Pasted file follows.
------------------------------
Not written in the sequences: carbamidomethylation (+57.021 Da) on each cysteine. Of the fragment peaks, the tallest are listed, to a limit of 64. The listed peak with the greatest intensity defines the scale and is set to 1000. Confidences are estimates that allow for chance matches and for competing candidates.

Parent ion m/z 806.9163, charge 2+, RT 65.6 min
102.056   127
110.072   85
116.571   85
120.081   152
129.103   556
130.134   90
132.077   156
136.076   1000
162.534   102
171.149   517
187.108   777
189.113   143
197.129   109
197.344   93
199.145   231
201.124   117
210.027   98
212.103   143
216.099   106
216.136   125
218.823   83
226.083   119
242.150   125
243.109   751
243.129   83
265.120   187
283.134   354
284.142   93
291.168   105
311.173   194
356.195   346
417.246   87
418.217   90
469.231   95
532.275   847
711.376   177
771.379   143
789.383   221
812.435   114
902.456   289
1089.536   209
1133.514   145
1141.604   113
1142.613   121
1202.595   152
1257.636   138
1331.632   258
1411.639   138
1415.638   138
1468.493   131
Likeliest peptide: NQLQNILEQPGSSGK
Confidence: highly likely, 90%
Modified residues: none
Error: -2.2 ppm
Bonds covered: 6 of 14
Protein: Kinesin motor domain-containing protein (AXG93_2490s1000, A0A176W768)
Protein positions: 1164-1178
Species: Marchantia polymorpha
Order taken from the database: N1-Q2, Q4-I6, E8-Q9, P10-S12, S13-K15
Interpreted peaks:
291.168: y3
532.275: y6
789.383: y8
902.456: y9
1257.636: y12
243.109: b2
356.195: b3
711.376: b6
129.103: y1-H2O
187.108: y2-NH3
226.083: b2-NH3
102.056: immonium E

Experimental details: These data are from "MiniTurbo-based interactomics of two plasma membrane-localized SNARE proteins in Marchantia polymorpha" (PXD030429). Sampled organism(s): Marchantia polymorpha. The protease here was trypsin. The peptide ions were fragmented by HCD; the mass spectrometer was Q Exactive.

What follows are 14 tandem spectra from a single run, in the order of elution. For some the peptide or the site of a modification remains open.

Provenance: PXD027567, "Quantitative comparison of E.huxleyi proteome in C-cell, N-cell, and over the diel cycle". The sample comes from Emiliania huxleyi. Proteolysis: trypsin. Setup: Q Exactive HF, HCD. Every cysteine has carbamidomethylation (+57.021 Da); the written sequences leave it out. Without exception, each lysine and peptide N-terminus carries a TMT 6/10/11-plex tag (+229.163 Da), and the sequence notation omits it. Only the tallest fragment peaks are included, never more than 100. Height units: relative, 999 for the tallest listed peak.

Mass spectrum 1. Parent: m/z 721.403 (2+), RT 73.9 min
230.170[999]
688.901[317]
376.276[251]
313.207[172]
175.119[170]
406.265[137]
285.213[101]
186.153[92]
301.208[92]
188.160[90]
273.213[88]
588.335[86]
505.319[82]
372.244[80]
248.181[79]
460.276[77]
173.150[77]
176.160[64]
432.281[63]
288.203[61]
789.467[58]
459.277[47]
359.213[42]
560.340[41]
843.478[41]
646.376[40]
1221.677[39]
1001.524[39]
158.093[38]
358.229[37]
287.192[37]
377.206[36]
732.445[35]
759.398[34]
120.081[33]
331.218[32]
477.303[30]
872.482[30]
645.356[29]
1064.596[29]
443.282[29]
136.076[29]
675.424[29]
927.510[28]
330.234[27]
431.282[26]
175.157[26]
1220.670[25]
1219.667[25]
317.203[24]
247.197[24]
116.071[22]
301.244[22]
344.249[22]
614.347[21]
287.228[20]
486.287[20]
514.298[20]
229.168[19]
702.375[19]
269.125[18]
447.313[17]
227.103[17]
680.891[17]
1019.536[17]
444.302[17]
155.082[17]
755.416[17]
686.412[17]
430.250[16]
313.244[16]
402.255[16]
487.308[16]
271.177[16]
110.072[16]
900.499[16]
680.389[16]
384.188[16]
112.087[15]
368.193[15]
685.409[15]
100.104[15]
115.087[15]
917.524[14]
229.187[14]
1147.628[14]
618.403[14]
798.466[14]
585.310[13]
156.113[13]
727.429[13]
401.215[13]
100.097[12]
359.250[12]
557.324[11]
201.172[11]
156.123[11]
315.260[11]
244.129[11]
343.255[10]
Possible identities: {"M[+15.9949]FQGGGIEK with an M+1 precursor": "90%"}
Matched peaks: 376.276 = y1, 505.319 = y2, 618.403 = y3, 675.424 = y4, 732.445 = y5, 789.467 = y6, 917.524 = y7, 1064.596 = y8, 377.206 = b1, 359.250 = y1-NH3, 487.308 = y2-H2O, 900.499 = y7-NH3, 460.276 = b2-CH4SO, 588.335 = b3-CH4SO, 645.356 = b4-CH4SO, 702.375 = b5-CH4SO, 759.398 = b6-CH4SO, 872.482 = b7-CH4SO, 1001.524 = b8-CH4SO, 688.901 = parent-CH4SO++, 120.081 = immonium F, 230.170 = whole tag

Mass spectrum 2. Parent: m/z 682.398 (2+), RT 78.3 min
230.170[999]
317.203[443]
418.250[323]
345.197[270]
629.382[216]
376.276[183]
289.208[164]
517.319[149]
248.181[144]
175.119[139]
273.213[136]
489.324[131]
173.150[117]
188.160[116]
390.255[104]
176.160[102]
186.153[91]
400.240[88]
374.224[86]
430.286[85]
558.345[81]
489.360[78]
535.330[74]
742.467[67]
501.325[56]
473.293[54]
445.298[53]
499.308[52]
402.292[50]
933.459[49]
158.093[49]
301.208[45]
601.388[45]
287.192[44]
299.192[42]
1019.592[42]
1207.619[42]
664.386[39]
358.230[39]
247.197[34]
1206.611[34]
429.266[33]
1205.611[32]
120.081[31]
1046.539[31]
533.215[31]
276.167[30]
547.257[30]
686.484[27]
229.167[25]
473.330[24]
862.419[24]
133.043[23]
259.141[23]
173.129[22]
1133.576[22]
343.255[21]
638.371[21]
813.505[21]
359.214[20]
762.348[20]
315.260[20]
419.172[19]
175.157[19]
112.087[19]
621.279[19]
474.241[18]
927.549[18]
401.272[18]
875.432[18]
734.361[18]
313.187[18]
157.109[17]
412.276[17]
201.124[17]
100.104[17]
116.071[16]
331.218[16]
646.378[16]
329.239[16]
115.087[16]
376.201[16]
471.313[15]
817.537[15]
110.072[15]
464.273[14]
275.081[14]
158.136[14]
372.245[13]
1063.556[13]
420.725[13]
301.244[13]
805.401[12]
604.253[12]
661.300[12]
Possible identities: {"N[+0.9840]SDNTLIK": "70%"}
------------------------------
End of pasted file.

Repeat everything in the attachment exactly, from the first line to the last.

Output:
Not written in the sequences: carbamidomethylation (+57.021 Da) on each cysteine. Of the fragment peaks, the tallest are listed, to a limit of 64. The listed peak with the greatest intensity defines the scale and is set to 1000. Confidences are estimates that allow for chance matches and for competing candidates.

Parent ion m/z 806.9163, charge 2+, RT 65.6 min
102.056   127
110.072   85
116.571   85
120.081   152
129.103   556
130.134   90
132.077   156
136.076   1000
162.534   102
171.149   517
187.108   777
189.113   143
197.129   109
197.344   93
199.145   231
201.124   117
210.027   98
212.103   143
216.099   106
216.136   125
218.823   83
226.083   119
242.150   125
243.109   751
243.129   83
265.120   187
283.134   354
284.142   93
291.168   105
311.173   194
356.195   346
417.246   87
418.217   90
469.231   95
532.275   847
711.376   177
771.379   143
789.383   221
812.435   114
902.456   289
1089.536   209
1133.514   145
1141.604   113
1142.613   121
1202.595   152
1257.636   138
1331.632   258
1411.639   138
1415.638   138
1468.493   131
Likeliest peptide: NQLQNILEQPGSSGK
Confidence: highly likely, 90%
Modified residues: none
Error: -2.2 ppm
Bonds covered: 6 of 14
Protein: Kinesin motor domain-containing protein (AXG93_2490s1000, A0A176W768)
Protein positions: 1164-1178
Species: Marchantia polymorpha
Order taken from the database: N1-Q2, Q4-I6, E8-Q9, P10-S12, S13-K15
Interpreted peaks:
291.168: y3
532.275: y6
789.383: y8
902.456: y9
1257.636: y12
243.109: b2
356.195: b3
711.376: b6
129.103: y1-H2O
187.108: y2-NH3
226.083: b2-NH3
102.056: immonium E

Experimental details: These data are from "MiniTurbo-based interactomics of two plasma membrane-localized SNARE proteins in Marchantia polymorpha" (PXD030429). Sampled organism(s): Marchantia polymorpha. The protease here was trypsin. The peptide ions were fragmented by HCD; the mass spectrometer was Q Exactive.

What follows are 14 tandem spectra from a single run, in the order of elution. For some the peptide or the site of a modification remains open.

Provenance: PXD027567, "Quantitative comparison of E.huxleyi proteome in C-cell, N-cell, and over the diel cycle". The sample comes from Emiliania huxleyi. Proteolysis: trypsin. Setup: Q Exactive HF, HCD. Every cysteine has carbamidomethylation (+57.021 Da); the written sequences leave it out. Without exception, each lysine and peptide N-terminus carries a TMT 6/10/11-plex tag (+229.163 Da), and the sequence notation omits it. Only the tallest fragment peaks are included, never more than 100. Height units: relative, 999 for the tallest listed peak.

Mass spectrum 1. Parent: m/z 721.403 (2+), RT 73.9 min
230.170[999]
688.901[317]
376.276[251]
313.207[172]
175.119[170]
406.265[137]
285.213[101]
186.153[92]
301.208[92]
188.160[90]
273.213[88]
588.335[86]
505.319[82]
372.244[80]
248.181[79]
460.276[77]
173.150[77]
176.160[64]
432.281[63]
288.203[61]
789.467[58]
459.277[47]
359.213[42]
560.340[41]
843.478[41]
646.376[40]
1221.677[39]
1001.524[39]
158.093[38]
358.229[37]
287.192[37]
377.206[36]
732.445[35]
759.398[34]
120.081[33]
331.218[32]
477.303[30]
872.482[30]
645.356[29]
1064.596[29]
443.282[29]
136.076[29]
675.424[29]
927.510[28]
330.234[27]
431.282[26]
175.157[26]
1220.670[25]
1219.667[25]
317.203[24]
247.197[24]
116.071[22]
301.244[22]
344.249[22]
614.347[21]
287.228[20]
486.287[20]
514.298[20]
229.168[19]
702.375[19]
269.125[18]
447.313[17]
227.103[17]
680.891[17]
1019.536[17]
444.302[17]
155.082[17]
755.416[17]
686.412[17]
430.250[16]
313.244[16]
402.255[16]
487.308[16]
271.177[16]
110.072[16]
900.499[16]
680.389[16]
384.188[16]
112.087[15]
368.193[15]
685.409[15]
100.104[15]
115.087[15]
917.524[14]
229.187[14]
1147.628[14]
618.403[14]
798.466[14]
585.310[13]
156.113[13]
727.429[13]
401.215[13]
100.097[12]
359.250[12]
557.324[11]
201.172[11]
156.123[11]
315.260[11]
244.129[11]
343.255[10]
Possible identities: {"M[+15.9949]FQGGGIEK with an M+1 precursor": "90%"}
Matched peaks: 376.276 = y1, 505.319 = y2, 618.403 = y3, 675.424 = y4, 732.445 = y5, 789.467 = y6, 917.524 = y7, 1064.596 = y8, 377.206 = b1, 359.250 = y1-NH3, 487.308 = y2-H2O, 900.499 = y7-NH3, 460.276 = b2-CH4SO, 588.335 = b3-CH4SO, 645.356 = b4-CH4SO, 702.375 = b5-CH4SO, 759.398 = b6-CH4SO, 872.482 = b7-CH4SO, 1001.524 = b8-CH4SO, 688.901 = parent-CH4SO++, 120.081 = immonium F, 230.170 = whole tag

Mass spectrum 2. Parent: m/z 682.398 (2+), RT 78.3 min
230.170[999]
317.203[443]
418.250[323]
345.197[270]
629.382[216]
376.276[183]
289.208[164]
517.319[149]
248.181[144]
175.119[139]
273.213[136]
489.324[131]
173.150[117]
188.160[116]
390.255[104]
176.160[102]
186.153[91]
400.240[88]
374.224[86]
430.286[85]
558.345[81]
489.360[78]
535.330[74]
742.467[67]
501.325[56]
473.293[54]
445.298[53]
499.308[52]
402.292[50]
933.459[49]
158.093[49]
301.208[45]
601.388[45]
287.192[44]
299.192[42]
1019.592[42]
1207.619[42]
664.386[39]
358.230[39]
247.197[34]
1206.611[34]
429.266[33]
1205.611[32]
120.081[31]
1046.539[31]
533.215[31]
276.167[30]
547.257[30]
686.484[27]
229.167[25]
473.330[24]
862.419[24]
133.043[23]
259.141[23]
173.129[22]
1133.576[22]
343.255[21]
638.371[21]
813.505[21]
359.214[20]
762.348[20]
315.260[20]
419.172[19]
175.157[19]
112.087[19]
621.279[19]
474.241[18]
927.549[18]
401.272[18]
875.432[18]
734.361[18]
313.187[18]
157.109[17]
412.276[17]
201.124[17]
100.104[17]
116.071[16]
331.218[16]
646.378[16]
329.239[16]
115.087[16]
376.201[16]
471.313[15]
817.537[15]
110.072[15]
464.273[14]
275.081[14]
158.136[14]
372.245[13]
1063.556[13]
420.725[13]
301.244[13]
805.401[12]
604.253[12]
661.300[12]
Possible identities: {"N[+0.9840]SDNTLIK": "70%"}